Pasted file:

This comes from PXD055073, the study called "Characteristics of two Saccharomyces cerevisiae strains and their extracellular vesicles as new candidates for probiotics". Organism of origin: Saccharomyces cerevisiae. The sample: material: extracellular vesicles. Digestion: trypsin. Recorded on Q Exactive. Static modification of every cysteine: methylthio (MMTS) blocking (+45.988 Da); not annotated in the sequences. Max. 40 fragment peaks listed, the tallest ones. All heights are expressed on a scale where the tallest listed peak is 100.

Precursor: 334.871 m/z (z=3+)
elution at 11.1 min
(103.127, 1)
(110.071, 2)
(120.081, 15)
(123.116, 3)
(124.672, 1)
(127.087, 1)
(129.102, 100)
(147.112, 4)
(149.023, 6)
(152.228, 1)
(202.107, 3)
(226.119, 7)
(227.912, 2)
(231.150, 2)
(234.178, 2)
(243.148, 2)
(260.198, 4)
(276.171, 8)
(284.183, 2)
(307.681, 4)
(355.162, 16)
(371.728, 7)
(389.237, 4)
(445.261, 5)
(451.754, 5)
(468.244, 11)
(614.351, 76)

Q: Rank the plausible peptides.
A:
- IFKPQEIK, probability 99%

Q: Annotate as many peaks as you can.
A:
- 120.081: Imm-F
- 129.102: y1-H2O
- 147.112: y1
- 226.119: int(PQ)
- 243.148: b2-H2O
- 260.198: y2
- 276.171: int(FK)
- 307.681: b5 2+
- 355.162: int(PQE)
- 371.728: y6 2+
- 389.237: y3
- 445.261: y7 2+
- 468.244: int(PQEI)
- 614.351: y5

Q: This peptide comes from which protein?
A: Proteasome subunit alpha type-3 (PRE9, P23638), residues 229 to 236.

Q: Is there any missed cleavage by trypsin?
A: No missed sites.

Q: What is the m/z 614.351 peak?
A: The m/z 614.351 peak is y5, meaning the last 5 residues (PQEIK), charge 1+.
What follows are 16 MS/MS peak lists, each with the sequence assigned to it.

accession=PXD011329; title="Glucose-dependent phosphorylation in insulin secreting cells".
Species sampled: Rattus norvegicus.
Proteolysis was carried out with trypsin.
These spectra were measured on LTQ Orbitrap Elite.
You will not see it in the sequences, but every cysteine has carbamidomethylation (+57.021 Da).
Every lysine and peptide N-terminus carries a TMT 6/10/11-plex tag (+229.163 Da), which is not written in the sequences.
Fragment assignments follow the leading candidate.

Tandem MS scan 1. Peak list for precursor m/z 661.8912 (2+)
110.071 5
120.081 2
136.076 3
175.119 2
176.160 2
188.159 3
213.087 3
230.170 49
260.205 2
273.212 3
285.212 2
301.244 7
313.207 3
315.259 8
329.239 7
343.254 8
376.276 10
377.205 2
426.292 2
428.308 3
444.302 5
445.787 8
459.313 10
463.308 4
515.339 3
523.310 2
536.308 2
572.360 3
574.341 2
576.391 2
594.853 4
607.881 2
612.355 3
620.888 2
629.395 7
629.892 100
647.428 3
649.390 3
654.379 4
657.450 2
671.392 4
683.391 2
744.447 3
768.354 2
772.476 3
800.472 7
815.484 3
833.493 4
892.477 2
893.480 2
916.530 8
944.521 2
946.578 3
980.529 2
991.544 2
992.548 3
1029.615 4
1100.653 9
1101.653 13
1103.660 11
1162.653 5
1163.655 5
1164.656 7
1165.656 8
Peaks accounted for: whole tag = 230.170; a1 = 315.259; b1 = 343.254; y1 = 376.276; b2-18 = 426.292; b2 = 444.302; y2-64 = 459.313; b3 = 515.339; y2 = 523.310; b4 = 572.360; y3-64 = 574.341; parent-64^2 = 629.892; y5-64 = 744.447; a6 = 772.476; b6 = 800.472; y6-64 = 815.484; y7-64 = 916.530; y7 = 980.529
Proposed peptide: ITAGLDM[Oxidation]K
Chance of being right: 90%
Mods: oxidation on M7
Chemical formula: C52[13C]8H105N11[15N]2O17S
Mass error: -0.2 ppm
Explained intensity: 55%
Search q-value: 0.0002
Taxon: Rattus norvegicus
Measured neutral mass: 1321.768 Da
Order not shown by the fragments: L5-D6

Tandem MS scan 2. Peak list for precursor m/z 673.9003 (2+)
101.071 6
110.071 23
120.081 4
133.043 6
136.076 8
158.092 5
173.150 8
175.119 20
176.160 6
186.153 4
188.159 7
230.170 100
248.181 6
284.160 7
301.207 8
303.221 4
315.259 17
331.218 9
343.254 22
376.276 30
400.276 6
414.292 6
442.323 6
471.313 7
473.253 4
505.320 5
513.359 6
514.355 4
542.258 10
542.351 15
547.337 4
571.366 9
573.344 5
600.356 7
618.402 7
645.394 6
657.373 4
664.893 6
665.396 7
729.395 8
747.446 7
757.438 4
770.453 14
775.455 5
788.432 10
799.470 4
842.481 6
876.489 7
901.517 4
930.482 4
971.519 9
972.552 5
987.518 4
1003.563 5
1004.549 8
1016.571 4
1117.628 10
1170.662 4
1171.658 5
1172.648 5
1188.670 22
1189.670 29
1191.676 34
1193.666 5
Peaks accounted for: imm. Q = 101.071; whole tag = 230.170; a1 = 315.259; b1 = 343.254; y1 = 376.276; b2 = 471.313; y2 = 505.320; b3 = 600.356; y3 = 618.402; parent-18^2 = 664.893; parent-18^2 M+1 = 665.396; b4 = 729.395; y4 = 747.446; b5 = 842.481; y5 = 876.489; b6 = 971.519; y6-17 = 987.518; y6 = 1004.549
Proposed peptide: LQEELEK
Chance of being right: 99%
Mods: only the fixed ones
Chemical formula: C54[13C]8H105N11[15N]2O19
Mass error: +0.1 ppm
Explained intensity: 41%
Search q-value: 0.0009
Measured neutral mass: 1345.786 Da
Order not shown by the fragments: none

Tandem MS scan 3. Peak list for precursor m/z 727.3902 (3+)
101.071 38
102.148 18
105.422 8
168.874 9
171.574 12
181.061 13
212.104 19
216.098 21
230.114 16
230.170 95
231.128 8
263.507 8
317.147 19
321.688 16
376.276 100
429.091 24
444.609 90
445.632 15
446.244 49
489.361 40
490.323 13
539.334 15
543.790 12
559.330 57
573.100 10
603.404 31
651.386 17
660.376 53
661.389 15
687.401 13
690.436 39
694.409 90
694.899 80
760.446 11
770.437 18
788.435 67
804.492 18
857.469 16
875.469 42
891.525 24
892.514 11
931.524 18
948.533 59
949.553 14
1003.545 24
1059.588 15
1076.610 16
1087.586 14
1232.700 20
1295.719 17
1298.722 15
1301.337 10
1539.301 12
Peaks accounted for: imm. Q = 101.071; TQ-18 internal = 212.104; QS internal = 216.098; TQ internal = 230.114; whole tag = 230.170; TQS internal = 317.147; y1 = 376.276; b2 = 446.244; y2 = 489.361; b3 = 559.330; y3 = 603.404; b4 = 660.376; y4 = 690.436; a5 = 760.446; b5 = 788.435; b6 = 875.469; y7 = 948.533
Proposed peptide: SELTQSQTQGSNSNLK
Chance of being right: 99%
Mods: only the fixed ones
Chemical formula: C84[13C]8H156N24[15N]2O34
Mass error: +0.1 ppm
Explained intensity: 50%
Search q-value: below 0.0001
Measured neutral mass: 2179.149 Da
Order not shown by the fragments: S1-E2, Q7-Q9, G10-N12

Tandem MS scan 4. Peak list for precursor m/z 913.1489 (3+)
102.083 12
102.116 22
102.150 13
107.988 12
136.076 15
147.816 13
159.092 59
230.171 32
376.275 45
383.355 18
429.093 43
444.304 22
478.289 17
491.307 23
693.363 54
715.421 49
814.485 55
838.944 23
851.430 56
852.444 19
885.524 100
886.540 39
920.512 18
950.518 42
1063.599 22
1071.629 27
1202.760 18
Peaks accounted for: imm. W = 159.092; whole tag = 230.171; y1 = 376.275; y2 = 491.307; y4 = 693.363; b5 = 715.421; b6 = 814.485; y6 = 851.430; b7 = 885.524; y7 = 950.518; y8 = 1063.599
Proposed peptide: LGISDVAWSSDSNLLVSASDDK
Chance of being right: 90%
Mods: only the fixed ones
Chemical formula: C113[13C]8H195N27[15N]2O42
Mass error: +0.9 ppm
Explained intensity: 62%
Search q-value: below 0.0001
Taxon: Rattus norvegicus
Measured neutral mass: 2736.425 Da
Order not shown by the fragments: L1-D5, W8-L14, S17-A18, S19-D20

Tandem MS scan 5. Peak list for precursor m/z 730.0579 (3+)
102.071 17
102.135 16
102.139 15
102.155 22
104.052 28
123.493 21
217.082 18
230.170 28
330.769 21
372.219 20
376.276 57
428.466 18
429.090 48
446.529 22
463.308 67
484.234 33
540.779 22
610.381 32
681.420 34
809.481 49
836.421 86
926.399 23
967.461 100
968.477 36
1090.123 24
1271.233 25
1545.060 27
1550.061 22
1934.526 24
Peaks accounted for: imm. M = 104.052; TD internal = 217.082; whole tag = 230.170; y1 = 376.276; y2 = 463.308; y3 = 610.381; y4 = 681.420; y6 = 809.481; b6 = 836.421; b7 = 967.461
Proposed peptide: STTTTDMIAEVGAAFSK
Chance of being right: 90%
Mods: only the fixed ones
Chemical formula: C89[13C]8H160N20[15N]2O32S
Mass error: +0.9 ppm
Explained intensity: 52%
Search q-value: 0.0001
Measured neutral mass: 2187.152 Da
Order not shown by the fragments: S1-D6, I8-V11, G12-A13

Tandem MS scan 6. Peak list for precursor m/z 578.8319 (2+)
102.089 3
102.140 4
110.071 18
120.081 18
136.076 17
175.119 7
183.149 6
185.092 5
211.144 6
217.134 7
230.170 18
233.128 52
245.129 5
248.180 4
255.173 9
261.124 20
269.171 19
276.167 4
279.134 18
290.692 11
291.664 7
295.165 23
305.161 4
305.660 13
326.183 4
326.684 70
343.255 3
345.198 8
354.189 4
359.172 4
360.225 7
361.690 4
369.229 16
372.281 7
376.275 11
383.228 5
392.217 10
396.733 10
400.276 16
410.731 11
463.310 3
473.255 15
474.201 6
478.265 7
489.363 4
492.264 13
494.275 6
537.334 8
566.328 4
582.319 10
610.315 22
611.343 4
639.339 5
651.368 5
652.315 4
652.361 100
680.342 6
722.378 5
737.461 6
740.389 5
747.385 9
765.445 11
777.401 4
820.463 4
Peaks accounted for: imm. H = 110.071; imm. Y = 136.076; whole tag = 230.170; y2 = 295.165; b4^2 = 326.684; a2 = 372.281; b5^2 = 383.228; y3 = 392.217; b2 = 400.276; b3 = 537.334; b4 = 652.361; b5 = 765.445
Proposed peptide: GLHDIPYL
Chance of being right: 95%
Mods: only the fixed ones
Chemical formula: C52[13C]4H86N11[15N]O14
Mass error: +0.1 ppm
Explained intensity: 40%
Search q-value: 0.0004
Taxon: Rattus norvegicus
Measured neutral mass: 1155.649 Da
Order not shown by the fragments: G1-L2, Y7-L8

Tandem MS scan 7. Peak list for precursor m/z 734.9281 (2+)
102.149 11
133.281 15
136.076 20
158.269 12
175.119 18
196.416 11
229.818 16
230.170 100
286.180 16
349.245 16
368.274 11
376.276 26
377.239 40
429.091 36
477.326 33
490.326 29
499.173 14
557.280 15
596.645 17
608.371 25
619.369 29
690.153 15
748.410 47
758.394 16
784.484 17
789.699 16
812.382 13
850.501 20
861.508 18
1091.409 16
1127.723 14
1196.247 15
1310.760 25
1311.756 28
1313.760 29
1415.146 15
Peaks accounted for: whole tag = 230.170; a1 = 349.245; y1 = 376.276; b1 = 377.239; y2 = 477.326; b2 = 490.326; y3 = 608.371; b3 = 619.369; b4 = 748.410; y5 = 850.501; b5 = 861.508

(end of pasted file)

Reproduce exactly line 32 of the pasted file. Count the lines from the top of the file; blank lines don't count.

A: